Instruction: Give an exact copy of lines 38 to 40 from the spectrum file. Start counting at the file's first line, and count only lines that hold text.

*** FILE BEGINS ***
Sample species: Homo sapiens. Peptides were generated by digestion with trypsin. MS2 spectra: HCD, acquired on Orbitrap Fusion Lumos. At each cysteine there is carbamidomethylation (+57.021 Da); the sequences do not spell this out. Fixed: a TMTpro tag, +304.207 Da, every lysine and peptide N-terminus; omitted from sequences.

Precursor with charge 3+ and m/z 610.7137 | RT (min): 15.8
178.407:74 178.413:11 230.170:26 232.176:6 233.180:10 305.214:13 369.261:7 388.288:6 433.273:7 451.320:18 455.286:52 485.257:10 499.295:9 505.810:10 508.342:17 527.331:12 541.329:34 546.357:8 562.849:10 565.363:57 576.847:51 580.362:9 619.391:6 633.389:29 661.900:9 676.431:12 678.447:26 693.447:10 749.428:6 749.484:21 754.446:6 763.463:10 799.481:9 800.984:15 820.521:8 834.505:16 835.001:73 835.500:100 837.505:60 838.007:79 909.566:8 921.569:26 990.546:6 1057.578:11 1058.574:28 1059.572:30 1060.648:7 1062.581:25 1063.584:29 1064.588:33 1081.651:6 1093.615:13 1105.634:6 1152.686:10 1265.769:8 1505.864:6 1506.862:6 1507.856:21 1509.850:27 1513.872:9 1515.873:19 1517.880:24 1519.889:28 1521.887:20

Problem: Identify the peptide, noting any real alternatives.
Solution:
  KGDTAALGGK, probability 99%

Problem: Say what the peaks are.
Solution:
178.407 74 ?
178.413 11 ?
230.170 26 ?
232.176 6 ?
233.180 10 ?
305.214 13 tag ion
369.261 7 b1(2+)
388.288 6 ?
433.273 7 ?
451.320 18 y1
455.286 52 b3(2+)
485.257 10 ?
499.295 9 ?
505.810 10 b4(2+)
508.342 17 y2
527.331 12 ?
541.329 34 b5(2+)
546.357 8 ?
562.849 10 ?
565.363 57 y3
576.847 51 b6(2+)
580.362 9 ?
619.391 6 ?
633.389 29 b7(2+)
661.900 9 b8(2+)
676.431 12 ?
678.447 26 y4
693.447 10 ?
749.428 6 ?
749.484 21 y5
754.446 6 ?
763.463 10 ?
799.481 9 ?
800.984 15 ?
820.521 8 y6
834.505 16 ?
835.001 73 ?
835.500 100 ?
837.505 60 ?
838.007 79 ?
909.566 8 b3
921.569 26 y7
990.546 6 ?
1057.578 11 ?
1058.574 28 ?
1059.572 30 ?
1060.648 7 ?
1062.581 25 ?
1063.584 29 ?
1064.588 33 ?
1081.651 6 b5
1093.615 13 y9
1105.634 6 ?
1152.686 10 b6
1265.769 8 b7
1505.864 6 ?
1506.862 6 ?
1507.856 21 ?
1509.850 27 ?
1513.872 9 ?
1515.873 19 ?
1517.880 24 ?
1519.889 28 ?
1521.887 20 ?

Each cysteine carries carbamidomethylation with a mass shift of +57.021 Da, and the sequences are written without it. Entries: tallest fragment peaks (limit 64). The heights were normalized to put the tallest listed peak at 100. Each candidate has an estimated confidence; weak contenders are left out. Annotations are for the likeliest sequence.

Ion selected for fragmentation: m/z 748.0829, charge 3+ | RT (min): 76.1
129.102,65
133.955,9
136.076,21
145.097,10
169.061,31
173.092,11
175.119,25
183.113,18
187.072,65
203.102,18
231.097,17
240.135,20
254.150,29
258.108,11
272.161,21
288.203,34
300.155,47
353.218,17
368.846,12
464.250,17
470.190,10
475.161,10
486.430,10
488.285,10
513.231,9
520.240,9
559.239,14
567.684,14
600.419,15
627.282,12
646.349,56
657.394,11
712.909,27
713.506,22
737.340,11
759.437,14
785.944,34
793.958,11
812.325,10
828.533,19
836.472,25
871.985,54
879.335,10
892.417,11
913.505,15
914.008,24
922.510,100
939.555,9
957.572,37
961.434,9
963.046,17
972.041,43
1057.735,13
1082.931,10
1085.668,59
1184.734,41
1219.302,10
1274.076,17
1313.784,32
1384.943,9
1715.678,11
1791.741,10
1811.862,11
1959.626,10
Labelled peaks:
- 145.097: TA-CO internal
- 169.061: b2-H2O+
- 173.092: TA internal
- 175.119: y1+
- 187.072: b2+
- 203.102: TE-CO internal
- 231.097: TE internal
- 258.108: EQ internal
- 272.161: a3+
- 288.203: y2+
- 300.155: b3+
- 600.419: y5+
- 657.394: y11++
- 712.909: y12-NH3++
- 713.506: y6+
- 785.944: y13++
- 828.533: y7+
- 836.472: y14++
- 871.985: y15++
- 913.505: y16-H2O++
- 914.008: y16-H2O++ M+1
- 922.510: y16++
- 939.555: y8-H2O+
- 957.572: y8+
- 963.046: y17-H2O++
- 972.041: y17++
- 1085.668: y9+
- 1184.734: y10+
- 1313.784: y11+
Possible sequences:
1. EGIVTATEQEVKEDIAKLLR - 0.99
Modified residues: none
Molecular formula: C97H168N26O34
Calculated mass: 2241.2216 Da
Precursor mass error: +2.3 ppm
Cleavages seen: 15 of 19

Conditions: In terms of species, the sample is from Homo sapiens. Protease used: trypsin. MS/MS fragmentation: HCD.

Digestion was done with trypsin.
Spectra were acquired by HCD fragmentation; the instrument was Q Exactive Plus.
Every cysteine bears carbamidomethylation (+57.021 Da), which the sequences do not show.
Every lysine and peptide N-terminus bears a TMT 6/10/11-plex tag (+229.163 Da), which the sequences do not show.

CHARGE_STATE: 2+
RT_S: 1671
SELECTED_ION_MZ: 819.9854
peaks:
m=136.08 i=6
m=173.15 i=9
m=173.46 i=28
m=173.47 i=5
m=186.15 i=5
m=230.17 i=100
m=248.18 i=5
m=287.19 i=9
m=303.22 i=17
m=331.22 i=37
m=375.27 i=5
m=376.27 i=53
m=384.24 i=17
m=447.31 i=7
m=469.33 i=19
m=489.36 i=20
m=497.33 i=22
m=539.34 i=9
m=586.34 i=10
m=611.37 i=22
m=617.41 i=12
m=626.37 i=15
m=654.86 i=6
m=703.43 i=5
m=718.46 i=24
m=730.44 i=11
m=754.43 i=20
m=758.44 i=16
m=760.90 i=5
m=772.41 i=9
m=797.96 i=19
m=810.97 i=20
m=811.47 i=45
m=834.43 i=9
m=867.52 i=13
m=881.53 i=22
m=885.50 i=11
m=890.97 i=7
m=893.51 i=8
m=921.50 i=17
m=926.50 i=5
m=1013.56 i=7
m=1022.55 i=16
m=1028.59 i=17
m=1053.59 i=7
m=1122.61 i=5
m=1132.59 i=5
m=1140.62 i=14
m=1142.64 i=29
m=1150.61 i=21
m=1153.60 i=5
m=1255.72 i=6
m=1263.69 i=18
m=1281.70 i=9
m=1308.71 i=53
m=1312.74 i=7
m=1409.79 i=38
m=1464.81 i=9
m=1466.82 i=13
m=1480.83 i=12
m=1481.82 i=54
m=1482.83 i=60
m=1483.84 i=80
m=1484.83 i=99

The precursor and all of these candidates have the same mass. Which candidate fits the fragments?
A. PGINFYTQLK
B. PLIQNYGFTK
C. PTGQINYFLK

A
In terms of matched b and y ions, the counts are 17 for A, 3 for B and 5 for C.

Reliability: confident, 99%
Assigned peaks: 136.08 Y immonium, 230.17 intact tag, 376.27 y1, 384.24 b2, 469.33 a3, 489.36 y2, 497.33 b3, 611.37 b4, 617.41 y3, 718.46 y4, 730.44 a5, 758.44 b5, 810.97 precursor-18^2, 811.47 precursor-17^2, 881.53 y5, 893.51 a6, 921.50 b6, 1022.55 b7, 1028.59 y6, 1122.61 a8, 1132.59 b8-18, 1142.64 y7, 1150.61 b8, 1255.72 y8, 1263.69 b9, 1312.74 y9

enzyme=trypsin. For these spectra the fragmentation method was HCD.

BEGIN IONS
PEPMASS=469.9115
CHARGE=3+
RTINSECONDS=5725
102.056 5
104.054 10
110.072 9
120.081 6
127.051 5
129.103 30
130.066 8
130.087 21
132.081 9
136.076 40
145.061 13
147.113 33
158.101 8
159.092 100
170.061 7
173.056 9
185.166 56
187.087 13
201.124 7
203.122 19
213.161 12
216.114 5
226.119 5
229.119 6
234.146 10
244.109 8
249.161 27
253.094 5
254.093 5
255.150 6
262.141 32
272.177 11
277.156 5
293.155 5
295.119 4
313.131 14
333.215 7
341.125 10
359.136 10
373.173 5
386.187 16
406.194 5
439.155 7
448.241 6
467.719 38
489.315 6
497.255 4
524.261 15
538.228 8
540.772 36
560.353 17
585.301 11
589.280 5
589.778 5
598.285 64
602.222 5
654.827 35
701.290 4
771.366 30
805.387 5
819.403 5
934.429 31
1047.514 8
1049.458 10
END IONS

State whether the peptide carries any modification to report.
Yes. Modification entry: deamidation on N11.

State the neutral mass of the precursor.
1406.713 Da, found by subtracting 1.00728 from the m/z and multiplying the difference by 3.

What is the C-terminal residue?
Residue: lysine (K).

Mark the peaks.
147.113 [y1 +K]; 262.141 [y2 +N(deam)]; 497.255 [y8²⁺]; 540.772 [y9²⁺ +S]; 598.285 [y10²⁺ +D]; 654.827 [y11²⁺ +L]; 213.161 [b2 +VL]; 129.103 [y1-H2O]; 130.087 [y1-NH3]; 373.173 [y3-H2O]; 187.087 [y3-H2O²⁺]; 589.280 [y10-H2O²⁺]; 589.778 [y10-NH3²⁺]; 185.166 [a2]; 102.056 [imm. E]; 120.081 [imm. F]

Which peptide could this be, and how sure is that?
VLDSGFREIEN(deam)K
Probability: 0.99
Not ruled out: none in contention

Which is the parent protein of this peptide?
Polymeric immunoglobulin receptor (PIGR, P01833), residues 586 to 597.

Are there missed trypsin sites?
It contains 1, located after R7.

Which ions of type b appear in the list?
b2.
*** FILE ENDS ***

749.484 21 y5
754.446 6 ?
763.463 10 ?